Measurements are performed at 3, 6, 12, and 24 months after hospital discharge. Patients admitted to inpatient medical rehabilitation or to a skilled nursing facility after hospital discharge undergo an additional measurement at discharge. Measurements comprise (non-invasive) clinical tests and patient reported outcome measures (PROMs), and are predominantly part of regular care; Table 1. During study visits, additional non-invasive measurements are performed by a trained researcher or research assistant. These measurements are performed when patients visit their own hospital for their regular follow-up after hospital discharge. The length of this regular follow-up period depends on the severity of disease and is based on the decision of the treating physician. After patients are discharged from regular care, they are invited to visit Erasmus MC, University Medical Center Rotterdam, for the remaining study visits. In case patients are not willing or able to come to Erasmus MC, a research assistant visits them at home to perform the study measurements.

Outcome measures

Outcome measures concern A] trajectories of recovery; B] predictors from a rehabilitation, pulmonary, and ICU perspective; and C] aftercare paths.

A] Trajectories of recovery

Physical function

Pulmonary function: spirometry measuring forced vital capacity (FVC), forced expiratory capacity at the first second of exhalation (FEV1), and diffusing capacity of the lung for carbon monoxide adjusted for hemoglobin (DLCOc) results are collected, if tests are performed during aftercare. The Global Lung Function Initiative Network (GLI) reference values were used to express percentages of predicted values, the z-scores and the lower limit of normal (LLN) [28, 29]; Radiographic abnormality: chest X-ray and CT-scan results are collected, if performed during aftercare; Neuromuscular fitness: hand-held dynamometry with Jamar hydraulic dynamometer (Lafayette Instrument Company, USA) to assess maximum grip strength (patient squeezes the dynamometer three times with each hand) [30, 31]; Medical Research Council (MRC) to manually assess muscle strength in the upper and lower limb [32]; Cardiorespiratory fitness: 6-min walk test (6MWT), a submaximal exercise test measuring the distance walked in 6 min over a 30 m (mainly) or 20 m walkway, depending on test location. Secondary outcomes include exercise-induced changes in saturation, heart rate, and perceived fatigue and dyspnea (Borg scale) [33]; 1-min sit-to-stand test (1MSTS) in which the number of successfully standing up from a chair without using hands for support is counted during 1 min [34]; Body mass index (BMI): height and weight measurement; Fat-free mass: arm circumference [35, 36].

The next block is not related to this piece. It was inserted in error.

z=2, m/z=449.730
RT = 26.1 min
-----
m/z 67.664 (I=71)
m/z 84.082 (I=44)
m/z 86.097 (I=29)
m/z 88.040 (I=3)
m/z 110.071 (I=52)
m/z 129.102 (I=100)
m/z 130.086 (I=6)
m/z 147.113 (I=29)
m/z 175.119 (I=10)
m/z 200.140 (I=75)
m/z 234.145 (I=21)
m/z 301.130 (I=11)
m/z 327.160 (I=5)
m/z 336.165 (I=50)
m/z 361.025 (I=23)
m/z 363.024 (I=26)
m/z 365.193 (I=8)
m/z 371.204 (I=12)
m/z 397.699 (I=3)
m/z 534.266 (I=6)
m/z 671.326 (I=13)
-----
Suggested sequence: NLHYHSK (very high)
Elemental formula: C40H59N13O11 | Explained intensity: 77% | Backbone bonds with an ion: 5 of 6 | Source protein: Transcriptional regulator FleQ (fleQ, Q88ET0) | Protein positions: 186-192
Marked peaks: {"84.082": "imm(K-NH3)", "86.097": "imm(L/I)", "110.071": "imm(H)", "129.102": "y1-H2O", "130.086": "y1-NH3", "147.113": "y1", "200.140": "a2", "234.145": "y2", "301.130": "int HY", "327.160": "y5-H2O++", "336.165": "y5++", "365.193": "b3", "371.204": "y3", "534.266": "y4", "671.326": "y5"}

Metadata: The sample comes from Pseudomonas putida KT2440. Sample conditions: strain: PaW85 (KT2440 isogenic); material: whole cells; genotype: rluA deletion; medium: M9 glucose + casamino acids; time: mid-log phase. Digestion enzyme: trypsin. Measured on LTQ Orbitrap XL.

Mobility: De Morton Mobility Index (DEMMI), an observation test to assess problems with mobility, balance, movement, and daily activities in the elderly [37].

Physical activity, sedentary behavior, and sleep: GENEActiv wrist watch (Activinsights, Kimbolton, UK), a small and light-weight tri-axial accelerometer. This watch is worn on the dominant wrist for 7 consecutive days to objectively assess physical (in) activity and sleep behavior in daily life.

Cognitive function

Subjective: Cognitive Failure Questionnaire (CFQ) to assess the frequency of experienced cognitive failures in everyday life, such as absent-mindedness, slips and errors of perception, memory, and motor functioning [38, 39].